What is Chronic Kidney Disease
Chronic kidney disease (CKD) – one of the most serious illnesses of the kidneys – is nicknamed “the silent killer” because it presents very subtle and mild symptoms, sometimes no symptoms at all, and often is diagnosed as something less serious or not life-threatening. A surprising number of issues and factors can lead to CKD. If you’re unfamiliar with CKD or unsure of its symptoms, here’s is some information to help you to determine if you or a loved may be at risk for CKD.
Your kidneys, hard at work
Kidneys filter your entire system – from blood, food, prescribed or over-the-counter medication, drugs, tobacco and alcohol, to bacteria and infection. Whatever the body can’t use or have excess of is excreted as waste in your urine. If dangerous levels of fluid, waste, or electrolytes build up in your body, this can tax the kidneys, causing them to reduce their functionality. The speedy onset of kidney disease can also be caused by acute kidney injury, which can occur when the kidneys are put through trauma, usually in the form of reduced blood circulation, dehydration or complications after surgery.
Symptoms of CKD
CKDs can brought on by acute kidney injury such as kidney stones. Kidney stones form when urine has too much calcium, uric acid or other crystal-forming substances. Having kidney stones can increase your probability of developing CKD. The same can be said for kidney or urinary tract infections (UTIs). Even issues unrelated to the kidneys can create problems that lead to CKD. Diabetes and obesity are leading causes of CKD, as is high blood pressure, inadequate nutrition or dehydration.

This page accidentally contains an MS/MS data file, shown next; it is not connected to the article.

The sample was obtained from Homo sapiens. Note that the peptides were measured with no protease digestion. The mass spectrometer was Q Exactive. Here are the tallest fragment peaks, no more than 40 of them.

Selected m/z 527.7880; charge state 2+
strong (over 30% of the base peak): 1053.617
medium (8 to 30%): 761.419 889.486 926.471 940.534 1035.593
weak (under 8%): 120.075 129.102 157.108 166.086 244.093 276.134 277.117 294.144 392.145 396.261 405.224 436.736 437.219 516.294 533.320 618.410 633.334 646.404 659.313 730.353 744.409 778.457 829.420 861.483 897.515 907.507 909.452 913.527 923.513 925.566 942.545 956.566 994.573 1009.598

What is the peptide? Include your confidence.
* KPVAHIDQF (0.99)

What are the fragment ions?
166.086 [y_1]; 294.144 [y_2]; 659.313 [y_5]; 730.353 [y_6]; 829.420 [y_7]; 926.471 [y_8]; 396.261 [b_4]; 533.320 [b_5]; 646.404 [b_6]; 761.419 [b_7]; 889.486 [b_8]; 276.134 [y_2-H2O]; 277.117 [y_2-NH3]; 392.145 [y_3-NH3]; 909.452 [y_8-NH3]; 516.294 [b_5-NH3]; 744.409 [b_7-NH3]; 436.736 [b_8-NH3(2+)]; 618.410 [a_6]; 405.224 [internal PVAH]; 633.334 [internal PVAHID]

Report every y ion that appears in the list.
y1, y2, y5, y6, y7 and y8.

Other symptoms of CKD include:
- Fluid retention, which can cause swelling in your arms and legs, high blood pressure, or fluid in your lungs.
- A sudden rise in the blood’s potassium levels (hyperkalemia), which could impair your heart’s ability to function and could result in heart and blood vessel (cardiovascular) disease.
- Weakened bones, as well as damage to your central nervous system and/or immune system.
The treatment you receive for CKD depends on the severity of your symptoms. Nephrologists – the medical doctors who specialize in kidney health – understand what measures to take to keep you at optimum health. The objective for any doctor or patient is to catch CKD at the very early signs of Stage 1, when the disease is very mild and treatable. Should you be diagnosed at Stage 5, you likely can expect dialysis treatment or kidney transplant.
Because healthy kidneys can prevent heart disease and improve your overall health, the most important step in treating kidney disease is controlling your blood pressure, as well as your blood sugar, especially if are diabetic. If you’ve experienced any of the symptoms or illnesses that follow, it may be time for you to visit a nephrologist. If you believe you may need to see a nephrologist, visit the office of Commonwealth Nephrology Associates.
Our kidney specialists are devoted to caring for patients with kidney diseases and associated conditions such as hypertension, kidney stones, and electrolyte disorders by providing specialized treatments to help slow the progression of chronic kidney disease and improving outcomes. Schedule your appointment today, call our offices at (617) 739-2100.